Computer Charity Raspberry PI says its computer is in the final stage of testing
Computer charity, the Raspberry PI Foundation, has shown off populated boards from the first run of beta devices and says that if everything goes well, the low-cost educational computer should be ready by January.
The devices are currently undergoing electrical testing, alongside hardware and software, and providing there are no problems, the beta run will be auctioned off later this month.
If all goes to plan
“So far, they’ve been as solid as a rock, but we’re not counting our chickens before they’ve been hatched and inspected in very great detail to make sure that they are not mutant lizards,” said the foundation in a blog post.
The UK-based charity is devoted to promoting the study of computer science in schools and making computer learning more entertaining for students. The low-cost computer is part of this strategy and is designed to teach children programming in both the UK and in the developing world.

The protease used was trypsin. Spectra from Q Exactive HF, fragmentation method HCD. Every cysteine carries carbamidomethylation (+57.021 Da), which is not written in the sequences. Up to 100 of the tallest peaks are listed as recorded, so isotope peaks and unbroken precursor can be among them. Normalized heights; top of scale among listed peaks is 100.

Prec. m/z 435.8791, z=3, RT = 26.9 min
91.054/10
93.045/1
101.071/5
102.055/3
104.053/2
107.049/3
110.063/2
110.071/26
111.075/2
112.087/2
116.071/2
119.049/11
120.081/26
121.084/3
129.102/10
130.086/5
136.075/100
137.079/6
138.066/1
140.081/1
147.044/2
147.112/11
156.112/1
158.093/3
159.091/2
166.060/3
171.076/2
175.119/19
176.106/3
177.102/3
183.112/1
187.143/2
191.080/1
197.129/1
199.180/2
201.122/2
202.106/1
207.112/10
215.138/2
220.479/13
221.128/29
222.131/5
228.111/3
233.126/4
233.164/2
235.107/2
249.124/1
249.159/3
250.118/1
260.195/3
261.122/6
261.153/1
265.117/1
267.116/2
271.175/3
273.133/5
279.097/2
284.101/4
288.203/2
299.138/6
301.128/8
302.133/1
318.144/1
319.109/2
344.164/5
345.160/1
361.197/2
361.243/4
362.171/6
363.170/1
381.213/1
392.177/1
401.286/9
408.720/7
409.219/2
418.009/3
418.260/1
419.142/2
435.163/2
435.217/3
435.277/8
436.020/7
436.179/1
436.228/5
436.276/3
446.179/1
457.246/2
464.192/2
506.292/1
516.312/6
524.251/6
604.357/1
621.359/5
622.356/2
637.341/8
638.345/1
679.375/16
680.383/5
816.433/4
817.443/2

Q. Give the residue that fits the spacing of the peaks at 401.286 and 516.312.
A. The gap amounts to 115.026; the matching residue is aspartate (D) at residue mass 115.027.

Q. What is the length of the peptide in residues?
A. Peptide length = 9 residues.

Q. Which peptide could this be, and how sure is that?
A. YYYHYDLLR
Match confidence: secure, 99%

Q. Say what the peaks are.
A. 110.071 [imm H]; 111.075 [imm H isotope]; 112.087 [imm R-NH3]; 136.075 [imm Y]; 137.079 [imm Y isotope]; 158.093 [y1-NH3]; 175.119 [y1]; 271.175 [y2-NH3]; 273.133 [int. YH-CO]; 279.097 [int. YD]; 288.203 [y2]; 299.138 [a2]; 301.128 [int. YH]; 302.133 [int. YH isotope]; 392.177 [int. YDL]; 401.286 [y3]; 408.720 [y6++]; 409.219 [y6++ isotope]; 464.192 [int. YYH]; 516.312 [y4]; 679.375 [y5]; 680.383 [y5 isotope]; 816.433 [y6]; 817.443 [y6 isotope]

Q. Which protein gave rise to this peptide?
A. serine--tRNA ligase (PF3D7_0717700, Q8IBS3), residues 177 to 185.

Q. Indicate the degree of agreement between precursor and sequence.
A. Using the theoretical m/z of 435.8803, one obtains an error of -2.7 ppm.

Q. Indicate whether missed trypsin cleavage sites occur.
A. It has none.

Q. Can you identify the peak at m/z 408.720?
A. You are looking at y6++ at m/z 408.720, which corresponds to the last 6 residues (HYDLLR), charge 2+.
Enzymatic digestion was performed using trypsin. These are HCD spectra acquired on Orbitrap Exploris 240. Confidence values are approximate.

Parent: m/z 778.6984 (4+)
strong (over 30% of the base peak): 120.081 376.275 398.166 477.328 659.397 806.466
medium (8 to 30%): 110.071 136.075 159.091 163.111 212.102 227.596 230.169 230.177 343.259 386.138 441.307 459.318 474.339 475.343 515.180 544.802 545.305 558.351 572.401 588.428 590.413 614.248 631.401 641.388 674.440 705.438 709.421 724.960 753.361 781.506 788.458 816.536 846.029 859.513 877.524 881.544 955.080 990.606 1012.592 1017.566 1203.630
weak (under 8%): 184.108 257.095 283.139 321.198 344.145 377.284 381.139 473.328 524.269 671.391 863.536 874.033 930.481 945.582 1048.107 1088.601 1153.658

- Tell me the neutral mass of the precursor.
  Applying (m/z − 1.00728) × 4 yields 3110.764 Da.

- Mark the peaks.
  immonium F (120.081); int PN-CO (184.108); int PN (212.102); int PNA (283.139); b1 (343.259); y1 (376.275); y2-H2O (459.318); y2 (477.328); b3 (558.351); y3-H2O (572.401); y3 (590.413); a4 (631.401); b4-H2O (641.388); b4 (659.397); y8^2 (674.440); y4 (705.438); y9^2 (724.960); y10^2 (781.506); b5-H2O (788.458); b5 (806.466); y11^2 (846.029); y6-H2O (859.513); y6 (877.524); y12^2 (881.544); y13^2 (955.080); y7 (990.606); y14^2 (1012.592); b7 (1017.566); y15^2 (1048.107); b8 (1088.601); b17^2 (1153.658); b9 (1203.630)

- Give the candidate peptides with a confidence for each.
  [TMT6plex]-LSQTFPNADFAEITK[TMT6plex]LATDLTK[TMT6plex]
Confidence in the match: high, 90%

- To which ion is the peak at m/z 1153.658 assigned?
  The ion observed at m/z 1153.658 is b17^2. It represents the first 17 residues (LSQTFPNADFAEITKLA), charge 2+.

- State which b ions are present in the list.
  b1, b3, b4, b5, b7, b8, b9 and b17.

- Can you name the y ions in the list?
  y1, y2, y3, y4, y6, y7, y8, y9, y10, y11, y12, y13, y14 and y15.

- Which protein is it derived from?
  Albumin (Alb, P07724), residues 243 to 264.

The computer is expected to cost around £15 and includes a 700MHz ARM11 processor, 128MB of SDRAM, an HDMI output, USB 2.0, memory card slots and will run a variety of open source software such as Ubuntu.
Raspberry PI showed off the potential power of the system in August when it released a video of it running first-person-shooter PC game Quake III.
A number of technology companies, including Microsoft, Sony, Nintendo and Google, have criticised the standard of ICT education in schools and have called for coding to be incorporated into the curriculum.
Google chairman Eric Schmidt has been among the most vocal of critics, saying that the government was not doing enough to support computer science in schools and that the UK was “throwing away” its computing heritage.